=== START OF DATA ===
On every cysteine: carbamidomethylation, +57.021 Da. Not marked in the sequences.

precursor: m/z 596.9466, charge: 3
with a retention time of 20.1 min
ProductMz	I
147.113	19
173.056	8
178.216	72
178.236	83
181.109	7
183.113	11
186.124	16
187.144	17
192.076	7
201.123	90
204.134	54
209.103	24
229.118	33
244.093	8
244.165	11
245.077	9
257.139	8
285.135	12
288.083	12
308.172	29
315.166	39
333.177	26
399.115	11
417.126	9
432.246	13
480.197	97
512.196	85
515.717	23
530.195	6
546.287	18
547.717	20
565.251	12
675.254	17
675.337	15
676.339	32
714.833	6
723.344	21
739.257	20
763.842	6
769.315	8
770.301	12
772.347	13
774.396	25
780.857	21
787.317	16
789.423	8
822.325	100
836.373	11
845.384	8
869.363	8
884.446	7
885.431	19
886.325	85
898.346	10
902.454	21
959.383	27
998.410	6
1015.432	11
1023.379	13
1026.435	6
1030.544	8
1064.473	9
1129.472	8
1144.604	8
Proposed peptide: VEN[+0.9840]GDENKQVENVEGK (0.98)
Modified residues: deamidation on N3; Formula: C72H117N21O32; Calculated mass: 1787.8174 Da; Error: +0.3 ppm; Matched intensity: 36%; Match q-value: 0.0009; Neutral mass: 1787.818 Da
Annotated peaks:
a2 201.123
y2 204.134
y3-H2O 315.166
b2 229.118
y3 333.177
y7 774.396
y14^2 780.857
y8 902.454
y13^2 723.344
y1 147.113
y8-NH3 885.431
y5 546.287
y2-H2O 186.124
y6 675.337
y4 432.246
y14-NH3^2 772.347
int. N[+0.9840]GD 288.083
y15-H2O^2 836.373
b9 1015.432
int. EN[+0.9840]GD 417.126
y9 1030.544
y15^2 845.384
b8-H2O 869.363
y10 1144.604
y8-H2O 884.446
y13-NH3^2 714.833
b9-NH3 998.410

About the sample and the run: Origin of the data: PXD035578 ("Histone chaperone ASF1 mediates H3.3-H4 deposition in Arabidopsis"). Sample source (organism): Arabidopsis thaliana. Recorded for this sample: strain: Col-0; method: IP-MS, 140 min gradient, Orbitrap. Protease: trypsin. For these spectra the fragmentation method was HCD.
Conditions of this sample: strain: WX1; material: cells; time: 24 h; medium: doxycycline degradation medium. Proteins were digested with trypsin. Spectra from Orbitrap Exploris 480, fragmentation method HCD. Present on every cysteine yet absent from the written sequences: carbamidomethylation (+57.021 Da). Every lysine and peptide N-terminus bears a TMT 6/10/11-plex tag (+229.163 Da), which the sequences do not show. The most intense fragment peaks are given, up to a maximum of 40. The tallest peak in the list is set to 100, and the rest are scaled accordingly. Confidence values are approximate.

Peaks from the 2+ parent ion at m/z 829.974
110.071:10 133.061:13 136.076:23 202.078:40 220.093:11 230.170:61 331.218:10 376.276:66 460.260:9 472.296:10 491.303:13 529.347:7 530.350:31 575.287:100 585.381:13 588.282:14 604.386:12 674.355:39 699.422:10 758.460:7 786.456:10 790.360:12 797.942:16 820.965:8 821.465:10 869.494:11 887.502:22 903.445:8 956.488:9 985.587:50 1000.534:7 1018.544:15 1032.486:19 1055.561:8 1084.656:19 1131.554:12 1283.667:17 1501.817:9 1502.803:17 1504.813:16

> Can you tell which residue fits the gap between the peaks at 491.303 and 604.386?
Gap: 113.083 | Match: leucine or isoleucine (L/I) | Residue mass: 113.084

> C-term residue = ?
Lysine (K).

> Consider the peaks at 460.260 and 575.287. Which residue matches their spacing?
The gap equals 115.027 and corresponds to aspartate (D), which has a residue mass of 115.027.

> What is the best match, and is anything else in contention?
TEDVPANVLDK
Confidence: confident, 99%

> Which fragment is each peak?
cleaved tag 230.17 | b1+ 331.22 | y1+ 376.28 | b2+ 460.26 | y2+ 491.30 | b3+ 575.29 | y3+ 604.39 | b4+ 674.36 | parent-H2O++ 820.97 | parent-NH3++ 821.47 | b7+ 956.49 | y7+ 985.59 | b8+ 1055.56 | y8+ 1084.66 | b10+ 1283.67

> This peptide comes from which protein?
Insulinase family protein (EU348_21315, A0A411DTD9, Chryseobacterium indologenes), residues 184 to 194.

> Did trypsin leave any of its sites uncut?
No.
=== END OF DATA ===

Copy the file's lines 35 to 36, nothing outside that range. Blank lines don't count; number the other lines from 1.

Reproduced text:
547.717	20
565.251	12